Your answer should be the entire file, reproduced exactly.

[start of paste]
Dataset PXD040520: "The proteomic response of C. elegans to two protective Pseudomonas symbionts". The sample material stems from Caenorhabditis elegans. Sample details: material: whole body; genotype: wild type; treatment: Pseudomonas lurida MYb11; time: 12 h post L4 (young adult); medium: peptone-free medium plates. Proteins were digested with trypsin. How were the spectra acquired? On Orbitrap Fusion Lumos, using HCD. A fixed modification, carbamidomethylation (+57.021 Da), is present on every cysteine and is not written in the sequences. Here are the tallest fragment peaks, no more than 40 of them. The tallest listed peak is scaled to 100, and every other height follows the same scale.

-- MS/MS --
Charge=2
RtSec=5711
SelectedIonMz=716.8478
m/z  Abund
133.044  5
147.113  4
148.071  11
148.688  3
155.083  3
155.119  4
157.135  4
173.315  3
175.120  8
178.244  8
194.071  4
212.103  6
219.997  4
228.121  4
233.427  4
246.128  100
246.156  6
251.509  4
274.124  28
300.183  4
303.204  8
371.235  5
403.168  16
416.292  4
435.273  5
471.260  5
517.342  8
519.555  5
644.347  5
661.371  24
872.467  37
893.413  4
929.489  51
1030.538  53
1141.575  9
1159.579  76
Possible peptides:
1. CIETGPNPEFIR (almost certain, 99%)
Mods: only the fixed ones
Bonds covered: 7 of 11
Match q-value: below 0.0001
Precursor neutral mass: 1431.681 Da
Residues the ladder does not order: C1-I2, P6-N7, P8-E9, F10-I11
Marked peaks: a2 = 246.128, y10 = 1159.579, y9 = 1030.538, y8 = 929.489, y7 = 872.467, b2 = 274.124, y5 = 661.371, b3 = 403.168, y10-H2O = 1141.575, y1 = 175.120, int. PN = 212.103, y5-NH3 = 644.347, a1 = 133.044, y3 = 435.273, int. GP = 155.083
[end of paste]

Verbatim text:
Dataset PXD040520: "The proteomic response of C. elegans to two protective Pseudomonas symbionts". The sample material stems from Caenorhabditis elegans. Sample details: material: whole body; genotype: wild type; treatment: Pseudomonas lurida MYb11; time: 12 h post L4 (young adult); medium: peptone-free medium plates. Proteins were digested with trypsin. How were the spectra acquired? On Orbitrap Fusion Lumos, using HCD. A fixed modification, carbamidomethylation (+57.021 Da), is present on every cysteine and is not written in the sequences. Here are the tallest fragment peaks, no more than 40 of them. The tallest listed peak is scaled to 100, and every other height follows the same scale.

-- MS/MS --
Charge=2
RtSec=5711
SelectedIonMz=716.8478
m/z  Abund
133.044  5
147.113  4
148.071  11
148.688  3
155.083  3
155.119  4
157.135  4
173.315  3
175.120  8
178.244  8
194.071  4
212.103  6
219.997  4
228.121  4
233.427  4
246.128  100
246.156  6
251.509  4
274.124  28
300.183  4
303.204  8
371.235  5
403.168  16
416.292  4
435.273  5
471.260  5
517.342  8
519.555  5
644.347  5
661.371  24
872.467  37
893.413  4
929.489  51
1030.538  53
1141.575  9
1159.579  76
Possible peptides:
1. CIETGPNPEFIR (almost certain, 99%)
Mods: only the fixed ones
Bonds covered: 7 of 11
Match q-value: below 0.0001
Precursor neutral mass: 1431.681 Da
Residues the ladder does not order: C1-I2, P6-N7, P8-E9, F10-I11
Marked peaks: a2 = 246.128, y10 = 1159.579, y9 = 1030.538, y8 = 929.489, y7 = 872.467, b2 = 274.124, y5 = 661.371, b3 = 403.168, y10-H2O = 1141.575, y1 = 175.120, int. PN = 212.103, y5-NH3 = 644.347, a1 = 133.044, y3 = 435.273, int. GP = 155.083